While the rush of spring planting is long over, there are plenty of tasks you can do in late summer to promote healthy plant growth in your garden beds, containers and lawn or you can take advantage of the cooler temperatures and plan some new garden beds. Not only is late summer and early autumn a prime time to plant, but you’ll also find plenty of great deals at the garden center.
With the cooling temperatures and increased soil moisture of late summer, consider adding more perennials to your garden. Before you head to the garden center, take a look at your existing plantings. Is there a time when there is a lull in the colour? If so, aim to buy perennials that bloom during this period to bridge the colour gap.
Staying on top of removing spent blossoms is an easy way to keep the garden looking tidy, but it may also prolong the flowering period of perennials like coneflowers and rudbeckia. Remove dead blooms every few days with a sharp pair of pruners.
Pulling weeds as they sprout is the best way to prevent potential weed problems. However, mulching the soil around perennials with compost, grass clipping, or another natural material is an easy way to discourage weed seed germination and growth.
As summer winds down, keep your container gardens going for as long as possible by continuing to water regularly. Dry plants are stressed and produce fewer and smaller flowers, plus they’ll be more prone to insect damage. Regular moisture prolongs the blooming period.
Continue to fertilize pots, planters, and baskets every two weeks with a liquid organic all-purpose fertilizer until mid-September to help them pump out flowers until frost.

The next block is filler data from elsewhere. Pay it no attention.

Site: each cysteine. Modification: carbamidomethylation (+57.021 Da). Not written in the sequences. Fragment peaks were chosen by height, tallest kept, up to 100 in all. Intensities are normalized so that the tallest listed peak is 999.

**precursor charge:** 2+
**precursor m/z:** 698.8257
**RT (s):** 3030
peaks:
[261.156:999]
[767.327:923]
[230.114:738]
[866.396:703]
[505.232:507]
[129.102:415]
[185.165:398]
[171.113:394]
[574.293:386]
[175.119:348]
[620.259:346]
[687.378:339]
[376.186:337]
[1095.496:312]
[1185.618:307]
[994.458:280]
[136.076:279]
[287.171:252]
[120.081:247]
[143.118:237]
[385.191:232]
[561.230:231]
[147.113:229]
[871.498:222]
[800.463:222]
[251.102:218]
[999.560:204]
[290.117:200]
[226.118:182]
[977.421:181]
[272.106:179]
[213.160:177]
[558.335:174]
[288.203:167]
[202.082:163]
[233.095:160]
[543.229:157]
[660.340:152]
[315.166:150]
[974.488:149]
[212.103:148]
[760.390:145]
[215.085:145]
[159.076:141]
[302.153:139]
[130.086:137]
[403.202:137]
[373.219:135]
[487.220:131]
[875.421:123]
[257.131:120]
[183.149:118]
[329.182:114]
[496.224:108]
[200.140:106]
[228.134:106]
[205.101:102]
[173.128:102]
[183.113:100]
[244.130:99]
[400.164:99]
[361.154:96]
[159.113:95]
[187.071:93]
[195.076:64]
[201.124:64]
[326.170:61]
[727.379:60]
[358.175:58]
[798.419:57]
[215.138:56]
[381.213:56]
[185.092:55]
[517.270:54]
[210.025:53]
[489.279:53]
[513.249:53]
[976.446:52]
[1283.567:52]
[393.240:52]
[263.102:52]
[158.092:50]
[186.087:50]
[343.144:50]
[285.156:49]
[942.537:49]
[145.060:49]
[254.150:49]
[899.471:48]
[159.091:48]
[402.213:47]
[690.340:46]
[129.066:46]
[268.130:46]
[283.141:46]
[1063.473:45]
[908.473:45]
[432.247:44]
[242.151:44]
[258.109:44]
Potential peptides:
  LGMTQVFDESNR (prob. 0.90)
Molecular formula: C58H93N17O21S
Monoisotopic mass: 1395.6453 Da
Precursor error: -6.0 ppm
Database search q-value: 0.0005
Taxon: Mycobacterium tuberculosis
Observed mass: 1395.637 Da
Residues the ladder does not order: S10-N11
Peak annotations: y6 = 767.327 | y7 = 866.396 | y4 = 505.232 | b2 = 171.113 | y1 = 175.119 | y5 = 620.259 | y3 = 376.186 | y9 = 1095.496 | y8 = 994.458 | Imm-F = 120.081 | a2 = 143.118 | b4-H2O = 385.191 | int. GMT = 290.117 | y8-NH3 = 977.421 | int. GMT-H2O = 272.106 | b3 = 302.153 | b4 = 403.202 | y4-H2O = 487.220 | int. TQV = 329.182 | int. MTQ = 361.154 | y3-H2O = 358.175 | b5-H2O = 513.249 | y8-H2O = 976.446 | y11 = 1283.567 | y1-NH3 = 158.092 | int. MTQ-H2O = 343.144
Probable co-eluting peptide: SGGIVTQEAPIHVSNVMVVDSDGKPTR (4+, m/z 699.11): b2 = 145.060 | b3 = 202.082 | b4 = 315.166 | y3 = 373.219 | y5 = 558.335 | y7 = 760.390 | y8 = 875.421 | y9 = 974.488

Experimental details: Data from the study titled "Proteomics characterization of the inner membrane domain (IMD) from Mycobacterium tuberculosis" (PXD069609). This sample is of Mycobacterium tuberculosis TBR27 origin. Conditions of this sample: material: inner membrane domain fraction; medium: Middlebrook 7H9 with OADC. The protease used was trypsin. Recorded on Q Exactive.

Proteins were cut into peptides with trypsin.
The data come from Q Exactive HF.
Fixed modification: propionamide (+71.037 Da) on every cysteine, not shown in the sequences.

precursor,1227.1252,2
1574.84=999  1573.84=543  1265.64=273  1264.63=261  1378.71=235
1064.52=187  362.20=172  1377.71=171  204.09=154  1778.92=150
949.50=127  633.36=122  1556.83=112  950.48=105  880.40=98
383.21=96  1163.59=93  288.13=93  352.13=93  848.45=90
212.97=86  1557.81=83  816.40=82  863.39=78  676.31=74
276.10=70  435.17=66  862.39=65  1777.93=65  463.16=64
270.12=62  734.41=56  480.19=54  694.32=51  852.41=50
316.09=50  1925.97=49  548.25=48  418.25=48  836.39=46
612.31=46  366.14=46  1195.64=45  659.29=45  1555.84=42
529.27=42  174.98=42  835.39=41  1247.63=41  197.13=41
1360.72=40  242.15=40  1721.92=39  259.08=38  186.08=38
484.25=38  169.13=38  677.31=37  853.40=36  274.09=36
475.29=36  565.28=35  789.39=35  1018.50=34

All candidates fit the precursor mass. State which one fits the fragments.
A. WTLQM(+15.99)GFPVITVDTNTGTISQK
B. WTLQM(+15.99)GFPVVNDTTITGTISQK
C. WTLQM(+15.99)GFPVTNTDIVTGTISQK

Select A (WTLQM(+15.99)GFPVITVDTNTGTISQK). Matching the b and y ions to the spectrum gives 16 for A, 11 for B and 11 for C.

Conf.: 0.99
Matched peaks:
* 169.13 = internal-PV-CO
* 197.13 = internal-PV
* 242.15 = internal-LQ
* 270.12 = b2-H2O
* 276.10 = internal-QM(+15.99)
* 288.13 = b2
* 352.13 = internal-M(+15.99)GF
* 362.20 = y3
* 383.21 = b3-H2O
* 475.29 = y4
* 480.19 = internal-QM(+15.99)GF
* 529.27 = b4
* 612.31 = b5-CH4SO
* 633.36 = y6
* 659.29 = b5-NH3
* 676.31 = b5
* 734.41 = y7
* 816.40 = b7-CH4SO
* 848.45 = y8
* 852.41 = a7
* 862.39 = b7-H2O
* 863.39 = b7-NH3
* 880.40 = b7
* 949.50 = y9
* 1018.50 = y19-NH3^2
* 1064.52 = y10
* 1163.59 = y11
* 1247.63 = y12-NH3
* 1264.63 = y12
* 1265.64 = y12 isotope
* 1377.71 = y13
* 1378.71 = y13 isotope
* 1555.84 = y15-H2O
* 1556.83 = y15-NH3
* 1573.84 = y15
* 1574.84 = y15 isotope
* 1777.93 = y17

Deadheading is an important task in the perennial garden, but also in the container garden. Clip flowers of annuals like marguerites, petunias, African daisies, and geraniums back as they fade.
While late summer may seem like the end of the homegrown harvest, in my garden, the second planting season is in full swing. From mid-August to mid-September I’m sowing seeds for salad greens like arugula, lettuce, spinach, and kale. I’m also planting seed for baby beets, radishes, and turnips.
Continue to water vegetables deeply once or twice a week if there has been no rain. Newly seeded beds will need more frequent irrigation to establish well.
This may seem rather obvious, but regular harvesting of crops like beans, fall peas, and zucchini prompts the plants to continue producing more and will lengthen the harvest season.
Harvest and dry (or freeze) culinary herbs like basil, parsley, oregano, mint, lemon balm. Can or freeze beans, corn, and tomatoes, and pickle excess cucumbers.
Trees and shrubs:
Established trees and shrubs shouldn’t need to be watered, but those that are newly planted benefit from a deep weekly watering if there has been no rain.
Pull weeds as they appear and never let them flower and set seeds in garden beds. Use a bark mulch or another mulching material to minimize weed growth.
If summer flowering shrubs have wayward or crossing branches, or need a general tidying up, the right time to prune is once the flowers have faded. With a sharp, clean pair of hand pruners clip branches back to the main stem or a healthy set of buds.
Late summer and autumn is a great time to add more trees and shrubs to your yard and garden. The warm soil and increased soil moisture allows them to set roots before winter.
In most parts of Canada, the weather of late summer and autumn provides ideal conditions for seeding a new lawn or over-seeding to thicken up an existing lawn. Start a new lawn off right by spreading a four to six inch layer of a good quality lawn soil, sowing seeds with a spreader, applying a turf starter fertilizer, and keeping the area consistently moist until the seeds have germinated and are growing well.
Maintain lawn health by applying an organic lawn fertilizer.
If your lawn is compacted, it’s time to aerate. You can hire a company or rent an aerator and do it yourself. Look for a machine that removes a plug (or core) of soil. Once the lawn has been aerated, I like to apply a scant half centimetre of fine compost or manure to the lawn and rake so that the organic matter works its way into the aeration holes. Overseed if the lawn is thin.